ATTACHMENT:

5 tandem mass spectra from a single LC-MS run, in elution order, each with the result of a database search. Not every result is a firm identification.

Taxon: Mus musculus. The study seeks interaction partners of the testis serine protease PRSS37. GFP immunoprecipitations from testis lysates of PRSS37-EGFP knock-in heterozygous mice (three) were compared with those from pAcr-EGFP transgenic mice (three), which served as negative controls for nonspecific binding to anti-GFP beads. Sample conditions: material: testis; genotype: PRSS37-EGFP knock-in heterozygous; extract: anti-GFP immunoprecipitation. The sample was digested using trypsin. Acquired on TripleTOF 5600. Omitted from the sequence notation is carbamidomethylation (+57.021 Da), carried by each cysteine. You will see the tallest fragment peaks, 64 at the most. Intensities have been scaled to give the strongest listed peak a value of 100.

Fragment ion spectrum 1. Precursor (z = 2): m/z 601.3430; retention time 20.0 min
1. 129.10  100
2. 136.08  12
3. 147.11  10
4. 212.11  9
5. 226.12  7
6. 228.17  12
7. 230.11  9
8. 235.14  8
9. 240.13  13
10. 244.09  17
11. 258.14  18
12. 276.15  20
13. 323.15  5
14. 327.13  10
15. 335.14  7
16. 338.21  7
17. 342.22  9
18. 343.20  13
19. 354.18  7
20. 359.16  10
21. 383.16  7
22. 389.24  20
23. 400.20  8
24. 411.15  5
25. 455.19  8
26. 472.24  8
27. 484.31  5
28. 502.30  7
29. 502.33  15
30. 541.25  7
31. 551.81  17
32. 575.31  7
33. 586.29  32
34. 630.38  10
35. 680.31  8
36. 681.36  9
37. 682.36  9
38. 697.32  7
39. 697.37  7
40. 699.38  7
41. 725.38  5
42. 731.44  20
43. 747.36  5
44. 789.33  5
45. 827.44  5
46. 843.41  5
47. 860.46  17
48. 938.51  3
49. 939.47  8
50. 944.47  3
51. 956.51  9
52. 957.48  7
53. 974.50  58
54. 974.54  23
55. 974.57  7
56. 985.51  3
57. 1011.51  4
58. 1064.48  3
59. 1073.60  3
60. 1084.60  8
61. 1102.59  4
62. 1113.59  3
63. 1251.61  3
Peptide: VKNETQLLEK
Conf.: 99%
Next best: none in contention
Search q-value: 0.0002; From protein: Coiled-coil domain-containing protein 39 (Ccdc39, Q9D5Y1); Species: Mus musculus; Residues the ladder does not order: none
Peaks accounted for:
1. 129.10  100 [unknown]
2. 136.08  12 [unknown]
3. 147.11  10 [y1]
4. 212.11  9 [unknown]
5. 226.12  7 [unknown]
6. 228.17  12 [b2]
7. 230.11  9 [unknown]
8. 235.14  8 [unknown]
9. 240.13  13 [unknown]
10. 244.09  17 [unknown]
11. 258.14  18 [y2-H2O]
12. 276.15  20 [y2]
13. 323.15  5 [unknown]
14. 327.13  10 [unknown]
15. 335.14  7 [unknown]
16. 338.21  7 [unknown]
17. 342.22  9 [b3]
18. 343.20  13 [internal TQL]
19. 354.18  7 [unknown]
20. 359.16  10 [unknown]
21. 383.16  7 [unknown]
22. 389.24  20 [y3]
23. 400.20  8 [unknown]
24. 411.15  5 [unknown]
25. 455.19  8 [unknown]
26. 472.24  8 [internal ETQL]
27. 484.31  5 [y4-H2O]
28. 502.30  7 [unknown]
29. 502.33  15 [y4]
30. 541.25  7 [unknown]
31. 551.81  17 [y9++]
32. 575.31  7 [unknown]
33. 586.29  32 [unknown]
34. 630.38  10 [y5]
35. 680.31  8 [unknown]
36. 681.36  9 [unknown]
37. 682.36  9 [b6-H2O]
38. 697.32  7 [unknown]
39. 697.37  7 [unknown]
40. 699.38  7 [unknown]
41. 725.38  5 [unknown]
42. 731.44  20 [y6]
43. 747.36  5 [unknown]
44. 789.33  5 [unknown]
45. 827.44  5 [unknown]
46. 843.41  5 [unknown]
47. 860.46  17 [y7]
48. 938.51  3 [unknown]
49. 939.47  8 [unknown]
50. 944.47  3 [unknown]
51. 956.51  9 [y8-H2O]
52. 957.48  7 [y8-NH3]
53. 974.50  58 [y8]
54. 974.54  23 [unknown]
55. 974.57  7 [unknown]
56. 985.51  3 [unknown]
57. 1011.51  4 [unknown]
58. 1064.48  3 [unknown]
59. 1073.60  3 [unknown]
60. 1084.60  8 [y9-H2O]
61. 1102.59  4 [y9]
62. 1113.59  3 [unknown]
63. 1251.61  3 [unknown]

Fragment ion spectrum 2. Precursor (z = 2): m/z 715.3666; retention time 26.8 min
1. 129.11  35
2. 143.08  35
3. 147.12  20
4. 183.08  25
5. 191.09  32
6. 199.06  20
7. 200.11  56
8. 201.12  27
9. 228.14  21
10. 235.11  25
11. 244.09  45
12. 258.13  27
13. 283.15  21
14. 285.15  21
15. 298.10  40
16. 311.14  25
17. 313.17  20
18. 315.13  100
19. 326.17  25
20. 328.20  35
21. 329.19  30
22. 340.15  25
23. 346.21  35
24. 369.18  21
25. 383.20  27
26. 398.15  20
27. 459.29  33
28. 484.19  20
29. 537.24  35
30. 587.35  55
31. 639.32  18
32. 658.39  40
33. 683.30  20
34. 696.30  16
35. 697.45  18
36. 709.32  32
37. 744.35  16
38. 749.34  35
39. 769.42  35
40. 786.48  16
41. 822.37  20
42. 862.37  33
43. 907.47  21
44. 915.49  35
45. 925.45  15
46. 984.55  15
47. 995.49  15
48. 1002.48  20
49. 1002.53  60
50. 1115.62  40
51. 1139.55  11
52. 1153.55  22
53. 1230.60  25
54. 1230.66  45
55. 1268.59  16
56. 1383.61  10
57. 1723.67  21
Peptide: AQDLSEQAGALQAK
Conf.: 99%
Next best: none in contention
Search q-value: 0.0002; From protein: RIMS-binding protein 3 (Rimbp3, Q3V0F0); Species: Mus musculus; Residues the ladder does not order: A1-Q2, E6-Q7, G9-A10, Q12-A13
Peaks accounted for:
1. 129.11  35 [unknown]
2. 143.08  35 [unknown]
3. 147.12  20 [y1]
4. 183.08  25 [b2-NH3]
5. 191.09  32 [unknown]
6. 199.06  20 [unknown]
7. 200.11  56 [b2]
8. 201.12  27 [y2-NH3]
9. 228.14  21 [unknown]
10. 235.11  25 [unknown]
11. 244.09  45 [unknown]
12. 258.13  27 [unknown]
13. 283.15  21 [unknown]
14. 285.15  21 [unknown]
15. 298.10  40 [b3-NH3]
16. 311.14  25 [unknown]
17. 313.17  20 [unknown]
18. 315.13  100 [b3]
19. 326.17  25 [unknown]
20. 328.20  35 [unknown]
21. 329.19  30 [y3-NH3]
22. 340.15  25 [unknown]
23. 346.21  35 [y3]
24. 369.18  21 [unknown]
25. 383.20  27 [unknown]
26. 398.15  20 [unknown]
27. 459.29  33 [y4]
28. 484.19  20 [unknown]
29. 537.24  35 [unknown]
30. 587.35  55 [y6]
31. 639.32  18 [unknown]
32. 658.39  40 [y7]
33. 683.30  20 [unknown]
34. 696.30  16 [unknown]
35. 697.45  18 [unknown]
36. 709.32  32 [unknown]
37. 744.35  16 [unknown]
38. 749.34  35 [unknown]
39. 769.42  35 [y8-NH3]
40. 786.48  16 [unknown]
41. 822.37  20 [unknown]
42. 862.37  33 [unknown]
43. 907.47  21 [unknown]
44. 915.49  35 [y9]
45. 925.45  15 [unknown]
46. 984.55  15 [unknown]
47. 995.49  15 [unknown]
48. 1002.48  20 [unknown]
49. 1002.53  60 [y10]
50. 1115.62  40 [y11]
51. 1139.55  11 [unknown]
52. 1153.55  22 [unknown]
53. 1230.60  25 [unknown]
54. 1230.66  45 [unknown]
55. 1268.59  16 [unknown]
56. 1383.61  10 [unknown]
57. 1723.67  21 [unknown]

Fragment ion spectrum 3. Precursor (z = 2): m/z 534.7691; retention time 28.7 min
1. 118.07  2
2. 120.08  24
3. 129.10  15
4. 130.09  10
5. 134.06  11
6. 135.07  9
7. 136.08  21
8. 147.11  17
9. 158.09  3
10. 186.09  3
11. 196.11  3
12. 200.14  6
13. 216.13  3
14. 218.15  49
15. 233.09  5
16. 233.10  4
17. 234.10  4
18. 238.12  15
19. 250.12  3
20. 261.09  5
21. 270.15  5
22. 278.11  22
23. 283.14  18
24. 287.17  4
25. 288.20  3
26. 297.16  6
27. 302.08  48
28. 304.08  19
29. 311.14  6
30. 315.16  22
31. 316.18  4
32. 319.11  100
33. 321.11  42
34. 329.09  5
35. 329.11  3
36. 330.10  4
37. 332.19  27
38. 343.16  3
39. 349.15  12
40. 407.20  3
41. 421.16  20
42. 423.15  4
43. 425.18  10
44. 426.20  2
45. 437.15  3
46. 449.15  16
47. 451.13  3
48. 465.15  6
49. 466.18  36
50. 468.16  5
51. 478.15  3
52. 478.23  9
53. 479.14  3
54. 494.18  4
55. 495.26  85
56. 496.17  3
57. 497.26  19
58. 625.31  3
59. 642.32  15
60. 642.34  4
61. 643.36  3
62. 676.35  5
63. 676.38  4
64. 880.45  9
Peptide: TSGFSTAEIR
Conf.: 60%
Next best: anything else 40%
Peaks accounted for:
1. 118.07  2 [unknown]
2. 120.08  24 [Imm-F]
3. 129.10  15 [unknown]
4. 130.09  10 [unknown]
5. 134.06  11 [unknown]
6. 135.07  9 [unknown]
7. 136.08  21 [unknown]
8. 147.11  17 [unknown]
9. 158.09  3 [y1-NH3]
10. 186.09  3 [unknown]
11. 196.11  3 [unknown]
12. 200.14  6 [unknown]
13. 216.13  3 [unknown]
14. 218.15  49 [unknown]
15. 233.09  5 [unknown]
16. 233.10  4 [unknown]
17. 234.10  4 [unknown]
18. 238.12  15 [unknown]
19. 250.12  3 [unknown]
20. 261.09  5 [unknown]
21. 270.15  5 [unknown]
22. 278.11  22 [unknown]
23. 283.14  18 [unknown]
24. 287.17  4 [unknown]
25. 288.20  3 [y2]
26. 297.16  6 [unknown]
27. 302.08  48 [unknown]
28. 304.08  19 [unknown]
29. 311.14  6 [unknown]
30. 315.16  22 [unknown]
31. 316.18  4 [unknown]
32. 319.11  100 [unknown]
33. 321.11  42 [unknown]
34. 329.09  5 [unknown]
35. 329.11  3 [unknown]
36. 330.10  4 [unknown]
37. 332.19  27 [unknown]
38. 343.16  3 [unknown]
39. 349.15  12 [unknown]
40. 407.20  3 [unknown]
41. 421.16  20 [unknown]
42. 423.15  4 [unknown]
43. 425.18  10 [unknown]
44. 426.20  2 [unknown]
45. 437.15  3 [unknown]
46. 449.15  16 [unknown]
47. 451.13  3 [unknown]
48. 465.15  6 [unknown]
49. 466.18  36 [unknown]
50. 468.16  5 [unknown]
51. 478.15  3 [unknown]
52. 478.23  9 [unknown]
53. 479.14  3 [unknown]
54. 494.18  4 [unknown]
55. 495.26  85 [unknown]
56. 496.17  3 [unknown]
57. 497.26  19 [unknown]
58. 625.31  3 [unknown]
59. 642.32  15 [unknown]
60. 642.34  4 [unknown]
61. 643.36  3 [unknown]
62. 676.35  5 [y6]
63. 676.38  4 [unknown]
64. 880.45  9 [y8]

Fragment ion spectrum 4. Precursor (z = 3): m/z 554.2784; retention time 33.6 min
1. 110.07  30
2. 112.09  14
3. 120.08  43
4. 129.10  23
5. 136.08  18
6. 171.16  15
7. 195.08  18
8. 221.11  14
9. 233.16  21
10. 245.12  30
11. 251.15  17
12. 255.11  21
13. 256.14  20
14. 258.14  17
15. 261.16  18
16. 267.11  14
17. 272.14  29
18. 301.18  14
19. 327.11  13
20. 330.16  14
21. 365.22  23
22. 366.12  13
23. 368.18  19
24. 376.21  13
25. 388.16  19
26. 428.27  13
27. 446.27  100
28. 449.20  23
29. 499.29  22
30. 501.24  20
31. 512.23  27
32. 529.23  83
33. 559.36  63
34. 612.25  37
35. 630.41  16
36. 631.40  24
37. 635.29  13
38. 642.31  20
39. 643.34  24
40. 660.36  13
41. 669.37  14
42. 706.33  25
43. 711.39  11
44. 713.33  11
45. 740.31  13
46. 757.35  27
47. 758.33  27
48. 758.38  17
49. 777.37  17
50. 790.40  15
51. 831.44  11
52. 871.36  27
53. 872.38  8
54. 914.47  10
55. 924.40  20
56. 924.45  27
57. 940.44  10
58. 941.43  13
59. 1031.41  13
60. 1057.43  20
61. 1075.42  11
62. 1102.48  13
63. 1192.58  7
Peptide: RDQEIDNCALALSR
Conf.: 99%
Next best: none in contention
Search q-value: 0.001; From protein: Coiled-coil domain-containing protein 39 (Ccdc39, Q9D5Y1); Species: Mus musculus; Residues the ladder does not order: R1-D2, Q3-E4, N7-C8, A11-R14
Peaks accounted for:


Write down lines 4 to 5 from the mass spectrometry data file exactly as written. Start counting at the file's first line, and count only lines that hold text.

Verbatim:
1. 129.10  100
2. 136.08  12